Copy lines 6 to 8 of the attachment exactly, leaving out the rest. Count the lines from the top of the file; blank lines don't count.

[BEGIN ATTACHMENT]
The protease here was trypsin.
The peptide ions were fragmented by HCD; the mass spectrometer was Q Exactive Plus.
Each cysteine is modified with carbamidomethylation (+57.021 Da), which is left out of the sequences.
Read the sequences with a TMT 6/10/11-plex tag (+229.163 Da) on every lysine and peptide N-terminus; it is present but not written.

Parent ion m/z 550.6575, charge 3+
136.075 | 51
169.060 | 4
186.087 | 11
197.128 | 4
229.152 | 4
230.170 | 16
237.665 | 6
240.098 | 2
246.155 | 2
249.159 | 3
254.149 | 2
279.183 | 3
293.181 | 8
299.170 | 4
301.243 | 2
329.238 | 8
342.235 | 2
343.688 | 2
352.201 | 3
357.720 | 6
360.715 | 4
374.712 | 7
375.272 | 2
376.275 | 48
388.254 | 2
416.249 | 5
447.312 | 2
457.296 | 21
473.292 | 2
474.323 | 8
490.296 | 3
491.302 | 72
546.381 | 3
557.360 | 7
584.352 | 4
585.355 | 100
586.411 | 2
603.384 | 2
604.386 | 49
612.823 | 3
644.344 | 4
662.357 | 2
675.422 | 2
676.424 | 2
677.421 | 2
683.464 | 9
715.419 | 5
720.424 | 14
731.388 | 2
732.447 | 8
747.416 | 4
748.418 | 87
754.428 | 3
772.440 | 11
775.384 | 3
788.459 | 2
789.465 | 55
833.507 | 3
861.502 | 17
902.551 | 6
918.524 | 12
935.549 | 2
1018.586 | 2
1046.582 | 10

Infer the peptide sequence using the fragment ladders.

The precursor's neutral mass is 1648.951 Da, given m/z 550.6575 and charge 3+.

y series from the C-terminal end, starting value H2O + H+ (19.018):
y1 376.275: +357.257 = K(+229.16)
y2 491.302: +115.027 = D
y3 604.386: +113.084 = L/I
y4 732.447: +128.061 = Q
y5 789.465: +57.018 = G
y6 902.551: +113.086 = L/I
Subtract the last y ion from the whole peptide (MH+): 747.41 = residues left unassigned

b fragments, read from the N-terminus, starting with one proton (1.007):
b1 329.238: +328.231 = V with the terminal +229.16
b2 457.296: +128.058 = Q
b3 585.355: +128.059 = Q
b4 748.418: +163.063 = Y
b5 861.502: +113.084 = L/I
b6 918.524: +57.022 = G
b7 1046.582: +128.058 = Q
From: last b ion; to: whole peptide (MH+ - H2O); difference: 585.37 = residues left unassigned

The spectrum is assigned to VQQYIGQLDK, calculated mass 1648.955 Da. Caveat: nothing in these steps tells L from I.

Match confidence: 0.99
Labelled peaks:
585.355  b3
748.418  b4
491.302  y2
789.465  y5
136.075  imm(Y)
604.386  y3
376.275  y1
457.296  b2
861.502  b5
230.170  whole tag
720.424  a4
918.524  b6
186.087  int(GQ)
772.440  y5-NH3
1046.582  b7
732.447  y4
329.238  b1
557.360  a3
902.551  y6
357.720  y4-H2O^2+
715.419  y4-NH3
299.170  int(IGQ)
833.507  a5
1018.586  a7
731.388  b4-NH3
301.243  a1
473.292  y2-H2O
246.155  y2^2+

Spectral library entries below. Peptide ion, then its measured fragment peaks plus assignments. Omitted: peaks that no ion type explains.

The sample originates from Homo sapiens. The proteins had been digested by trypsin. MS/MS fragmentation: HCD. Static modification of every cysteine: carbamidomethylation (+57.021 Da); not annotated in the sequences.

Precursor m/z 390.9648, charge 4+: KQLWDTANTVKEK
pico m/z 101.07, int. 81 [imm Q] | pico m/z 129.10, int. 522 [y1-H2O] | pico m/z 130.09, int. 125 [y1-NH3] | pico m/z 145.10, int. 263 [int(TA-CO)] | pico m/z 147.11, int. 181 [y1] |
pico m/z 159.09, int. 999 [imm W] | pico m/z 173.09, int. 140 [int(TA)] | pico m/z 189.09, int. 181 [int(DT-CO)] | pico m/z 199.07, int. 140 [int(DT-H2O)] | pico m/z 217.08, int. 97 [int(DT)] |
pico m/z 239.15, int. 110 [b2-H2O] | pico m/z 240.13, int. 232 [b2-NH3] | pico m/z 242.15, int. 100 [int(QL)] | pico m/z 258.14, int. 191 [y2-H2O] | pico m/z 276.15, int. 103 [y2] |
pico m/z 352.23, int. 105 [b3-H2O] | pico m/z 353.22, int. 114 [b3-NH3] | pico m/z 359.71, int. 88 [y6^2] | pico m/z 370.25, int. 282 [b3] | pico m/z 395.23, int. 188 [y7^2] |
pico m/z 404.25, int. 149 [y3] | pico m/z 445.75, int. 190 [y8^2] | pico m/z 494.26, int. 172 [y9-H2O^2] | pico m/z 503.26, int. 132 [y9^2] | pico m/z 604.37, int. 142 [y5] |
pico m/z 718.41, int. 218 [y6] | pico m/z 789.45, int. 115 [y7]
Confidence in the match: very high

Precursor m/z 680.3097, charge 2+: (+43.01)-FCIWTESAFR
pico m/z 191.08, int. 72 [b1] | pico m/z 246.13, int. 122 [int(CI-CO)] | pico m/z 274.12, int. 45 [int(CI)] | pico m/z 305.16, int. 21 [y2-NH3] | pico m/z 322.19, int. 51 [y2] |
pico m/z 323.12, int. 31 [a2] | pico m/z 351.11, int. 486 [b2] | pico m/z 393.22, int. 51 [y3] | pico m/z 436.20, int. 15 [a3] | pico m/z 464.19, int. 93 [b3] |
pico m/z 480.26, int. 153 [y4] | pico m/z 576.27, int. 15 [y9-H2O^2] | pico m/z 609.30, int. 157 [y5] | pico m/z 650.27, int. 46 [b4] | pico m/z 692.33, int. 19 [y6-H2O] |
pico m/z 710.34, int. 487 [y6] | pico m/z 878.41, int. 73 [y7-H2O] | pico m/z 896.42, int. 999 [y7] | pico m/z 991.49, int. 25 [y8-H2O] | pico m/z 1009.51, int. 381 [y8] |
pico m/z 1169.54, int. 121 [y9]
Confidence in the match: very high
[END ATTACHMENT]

136.075 | 51
169.060 | 4
186.087 | 11